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Combining Hands-on Field Experience with Data-Driven Hydrology Education Tools

J. Williams1, B. Forsythe1, M. Carroll1, E. Ruocchio2, Y. Pickering2, and S. Brantley1


1 Earth

& Environmental Systems Institute, Penn State University, University Park, PA 16802
2 Earth Systems Science Faculty Mentors, State College Area High School, State College, PA 16801

Abstract:

Moving Forward:

The Teen Shale Network is a multi-year project that focused on two primary
objectives: first, to monitor the quality of water in the Black Moshannon
Creek, which is in close proximity to active hydraulic fracturing sites, and
second to engage students in authentic field research in collaboration with
experts. Looking forward, the Teen Shale Network will focus increasingly on
using data-driven hydrology tools, such as HydroDesktop to complement
scientific concepts that were taught through the students field work by
publishing field data in the CUAHSI Hydrologic Information System. Using
CUAHSI WDC tools, students will be able to learn the complete lifecycle of
data, from creation to publication to analysis to reuse.
Course of Action:

The 2015-2016 academic year is the 4th year of the project. Plans for this year include:
Independent study credit for participants, full academic year commitment
Inquiry-based science: evolution from ideas and data gathering, to data analysis, comparisons with big data, and
science communication.
Application of water quality monitoring field techniques used by research and government scientists
Reflective journaling on meeting days
Hands-on software training with HydroClient and HydroDesktop applications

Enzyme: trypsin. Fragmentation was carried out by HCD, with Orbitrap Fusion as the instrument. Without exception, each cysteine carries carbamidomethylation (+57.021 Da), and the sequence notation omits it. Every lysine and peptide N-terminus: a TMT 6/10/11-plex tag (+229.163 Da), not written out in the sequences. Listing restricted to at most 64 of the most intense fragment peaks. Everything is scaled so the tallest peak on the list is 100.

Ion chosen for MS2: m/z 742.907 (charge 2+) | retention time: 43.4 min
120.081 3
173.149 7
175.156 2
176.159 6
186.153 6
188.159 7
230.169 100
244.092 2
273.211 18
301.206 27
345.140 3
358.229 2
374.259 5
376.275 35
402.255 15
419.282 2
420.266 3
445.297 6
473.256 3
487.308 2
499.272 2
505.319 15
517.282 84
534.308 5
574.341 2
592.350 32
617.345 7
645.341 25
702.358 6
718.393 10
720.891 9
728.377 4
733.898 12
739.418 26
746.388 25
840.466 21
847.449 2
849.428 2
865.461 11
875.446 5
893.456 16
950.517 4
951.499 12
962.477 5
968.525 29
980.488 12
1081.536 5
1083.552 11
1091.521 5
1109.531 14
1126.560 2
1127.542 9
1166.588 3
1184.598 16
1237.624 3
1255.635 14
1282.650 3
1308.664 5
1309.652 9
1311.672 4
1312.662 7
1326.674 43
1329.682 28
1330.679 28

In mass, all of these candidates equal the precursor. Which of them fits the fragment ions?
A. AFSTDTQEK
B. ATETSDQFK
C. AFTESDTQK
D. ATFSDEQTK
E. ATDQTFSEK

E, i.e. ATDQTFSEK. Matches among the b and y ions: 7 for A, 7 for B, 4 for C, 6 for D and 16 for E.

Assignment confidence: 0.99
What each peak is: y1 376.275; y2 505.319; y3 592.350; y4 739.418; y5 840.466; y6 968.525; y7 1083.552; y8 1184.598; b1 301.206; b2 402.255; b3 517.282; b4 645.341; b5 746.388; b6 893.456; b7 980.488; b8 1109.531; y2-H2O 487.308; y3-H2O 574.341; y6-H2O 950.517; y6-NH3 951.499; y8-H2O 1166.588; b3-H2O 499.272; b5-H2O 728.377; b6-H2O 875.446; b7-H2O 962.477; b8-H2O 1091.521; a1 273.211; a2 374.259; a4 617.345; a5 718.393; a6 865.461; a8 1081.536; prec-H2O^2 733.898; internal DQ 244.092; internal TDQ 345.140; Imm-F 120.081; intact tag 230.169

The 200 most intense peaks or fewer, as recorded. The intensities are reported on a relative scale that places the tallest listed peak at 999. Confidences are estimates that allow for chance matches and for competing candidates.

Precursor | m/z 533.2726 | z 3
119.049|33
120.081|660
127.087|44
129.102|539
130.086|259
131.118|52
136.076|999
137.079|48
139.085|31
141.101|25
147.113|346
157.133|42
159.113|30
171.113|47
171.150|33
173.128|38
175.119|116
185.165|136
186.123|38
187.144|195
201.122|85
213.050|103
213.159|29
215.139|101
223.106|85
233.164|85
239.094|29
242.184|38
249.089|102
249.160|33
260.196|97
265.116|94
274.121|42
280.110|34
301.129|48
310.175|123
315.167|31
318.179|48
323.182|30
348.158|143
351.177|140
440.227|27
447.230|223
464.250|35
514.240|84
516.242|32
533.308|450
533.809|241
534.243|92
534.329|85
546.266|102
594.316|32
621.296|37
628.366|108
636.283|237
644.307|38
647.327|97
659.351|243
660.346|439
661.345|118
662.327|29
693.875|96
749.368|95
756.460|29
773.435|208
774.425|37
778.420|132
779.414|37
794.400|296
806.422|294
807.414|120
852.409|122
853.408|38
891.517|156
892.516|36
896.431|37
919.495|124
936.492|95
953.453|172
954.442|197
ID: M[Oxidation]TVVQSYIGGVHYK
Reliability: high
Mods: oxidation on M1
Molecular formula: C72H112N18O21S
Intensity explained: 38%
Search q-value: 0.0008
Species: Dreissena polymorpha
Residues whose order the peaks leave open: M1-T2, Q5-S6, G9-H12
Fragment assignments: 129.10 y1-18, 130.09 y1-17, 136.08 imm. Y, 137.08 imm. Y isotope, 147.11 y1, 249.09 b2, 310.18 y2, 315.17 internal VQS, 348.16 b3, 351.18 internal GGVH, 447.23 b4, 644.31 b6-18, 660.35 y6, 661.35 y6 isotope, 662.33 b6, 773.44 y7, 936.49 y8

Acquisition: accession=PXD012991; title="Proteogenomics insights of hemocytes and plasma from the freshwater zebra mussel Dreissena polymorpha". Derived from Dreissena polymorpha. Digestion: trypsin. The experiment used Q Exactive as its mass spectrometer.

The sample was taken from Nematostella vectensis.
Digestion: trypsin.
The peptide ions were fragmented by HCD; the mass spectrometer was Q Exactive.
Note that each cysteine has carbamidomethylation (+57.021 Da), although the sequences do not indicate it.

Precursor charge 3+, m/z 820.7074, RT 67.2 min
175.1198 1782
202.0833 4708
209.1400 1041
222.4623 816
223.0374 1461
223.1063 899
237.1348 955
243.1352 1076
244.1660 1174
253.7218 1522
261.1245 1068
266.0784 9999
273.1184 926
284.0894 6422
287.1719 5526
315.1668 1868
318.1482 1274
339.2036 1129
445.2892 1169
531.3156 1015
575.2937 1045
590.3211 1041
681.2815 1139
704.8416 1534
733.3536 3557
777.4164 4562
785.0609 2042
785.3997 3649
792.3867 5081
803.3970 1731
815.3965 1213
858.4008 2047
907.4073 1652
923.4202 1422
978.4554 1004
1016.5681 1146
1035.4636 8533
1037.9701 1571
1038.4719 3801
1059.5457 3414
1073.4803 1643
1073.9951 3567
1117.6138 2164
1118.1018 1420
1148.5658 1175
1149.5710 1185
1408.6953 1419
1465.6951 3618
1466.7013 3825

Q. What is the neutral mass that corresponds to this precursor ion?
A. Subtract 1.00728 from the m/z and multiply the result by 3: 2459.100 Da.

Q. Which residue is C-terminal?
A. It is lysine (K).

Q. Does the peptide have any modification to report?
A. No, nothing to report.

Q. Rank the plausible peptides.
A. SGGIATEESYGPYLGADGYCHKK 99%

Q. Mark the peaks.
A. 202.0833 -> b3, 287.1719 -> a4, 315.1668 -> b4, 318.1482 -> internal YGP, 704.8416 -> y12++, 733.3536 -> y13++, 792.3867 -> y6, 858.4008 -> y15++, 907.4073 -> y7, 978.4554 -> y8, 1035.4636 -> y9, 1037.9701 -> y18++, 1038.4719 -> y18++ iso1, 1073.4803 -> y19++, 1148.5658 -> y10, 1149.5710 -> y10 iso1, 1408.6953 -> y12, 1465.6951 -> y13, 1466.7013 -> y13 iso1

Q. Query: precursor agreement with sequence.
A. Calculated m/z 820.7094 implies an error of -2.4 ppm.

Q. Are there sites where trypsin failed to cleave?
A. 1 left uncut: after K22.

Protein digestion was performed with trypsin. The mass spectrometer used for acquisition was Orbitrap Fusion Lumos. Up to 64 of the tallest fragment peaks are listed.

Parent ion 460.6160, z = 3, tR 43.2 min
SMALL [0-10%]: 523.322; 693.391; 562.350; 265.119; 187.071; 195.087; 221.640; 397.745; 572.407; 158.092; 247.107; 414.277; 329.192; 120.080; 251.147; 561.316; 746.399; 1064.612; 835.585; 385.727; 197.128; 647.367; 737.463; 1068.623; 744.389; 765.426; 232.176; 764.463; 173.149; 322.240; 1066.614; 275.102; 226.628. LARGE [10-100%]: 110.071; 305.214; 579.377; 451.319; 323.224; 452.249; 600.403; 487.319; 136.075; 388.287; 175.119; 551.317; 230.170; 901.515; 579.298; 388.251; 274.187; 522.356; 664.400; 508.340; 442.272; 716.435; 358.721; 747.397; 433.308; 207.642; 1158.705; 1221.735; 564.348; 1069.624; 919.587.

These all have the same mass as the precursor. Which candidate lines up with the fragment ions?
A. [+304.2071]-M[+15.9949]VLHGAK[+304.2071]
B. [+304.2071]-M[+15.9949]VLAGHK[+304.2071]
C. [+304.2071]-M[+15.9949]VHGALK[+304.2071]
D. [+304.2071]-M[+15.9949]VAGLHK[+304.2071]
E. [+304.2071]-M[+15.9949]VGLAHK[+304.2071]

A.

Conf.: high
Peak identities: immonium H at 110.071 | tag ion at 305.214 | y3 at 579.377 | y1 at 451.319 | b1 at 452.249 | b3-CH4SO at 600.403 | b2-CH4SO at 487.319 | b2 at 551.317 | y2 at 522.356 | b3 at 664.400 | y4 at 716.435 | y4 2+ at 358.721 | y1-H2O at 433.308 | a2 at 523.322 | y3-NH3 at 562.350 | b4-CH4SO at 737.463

Develop office productivity skills to visualize and format collected data
Utilize PITT Mobile Science Laboratory to analyze samples
Compare and contrast TSN State College data with TSN Mountain Ridge data and local USGS sites
Assessment of program goals and accomplishments

Groups of students made several trips to Black Moshannon State Park and
Black Moshannon Creek at Gorton Road (photo 1). To study particles in the
water, the students collected and filtered water samples (photo 2), and
used a SonTek FlowTraker (photo 3) to measure stream flow velocities.
Finally, the students used the hand-held HORIBA U-53 monitor (photo 4)
and SympHony pH probe (photo 5) to measure pH, dissolved oxygen, water
level, electrical conductivity, air and water temperatures, turbidity, and ORP
(photo 6).

Map courtesy of
Susquehanna
River Basin
Commission
Water Resource
Portal
(www.gis.srbc.n
et/wrp/). Gas
pads approved
by rule (orange
icon) or awaiting
approval (yellow
triangle).

Our Perspectives:
I feel like in the classroom you learn more about theory, and in the field you apply what you learned, said Valeria
Soler Pelaez, a 9th grader. You make more connections to the real world. And I feel like this helps it stay in your
brain. It helps you remember by making these connections youve never thought about.
Not only can you gather realistic scientific data, but its for a cause, said Emily Redmond, an 8th grader. I think
the experience can encourage students to learn more about fracking and its effects on the environment. Its a once
in a lifetime opportunity because I bet not many other people are doing this kind of experiment.

Above Left: Google Map, derived from CUAHSI HIS HydroClient (www.data.cuahsi.org) of the Mountain Ridge High
School monitoring locations in Garrett County, MD. Above Right: Time series data from two sites under investigation by
Mountain Ridge High School. Graph was created in HydroDesktop 1.6.13 with Shale Network Plugin. Data available at
ShaleNetwork Database. DOI: 10.4211/his-data-shalenetwork
Future Goals:
The future of this TeenShale Network chapter is to
continue to monitor the current sites and to teach
more students the skills needed to maintain water
quality monitoring. The program is evolving and
the leaders are exploring ways to further enrich the
experience as place-based science education for
the students to help them make connections to
their future careers.
Acknowledgements
This work was funded by NSF Critical Zone Observatory program grants to C. Duffy (EAR 07-25019) and SLB (EAR 12-39285, EAR 13-31726)
and has benefitted from the contributions of L. Brazil, S. Dykhoff, and J. Pollack.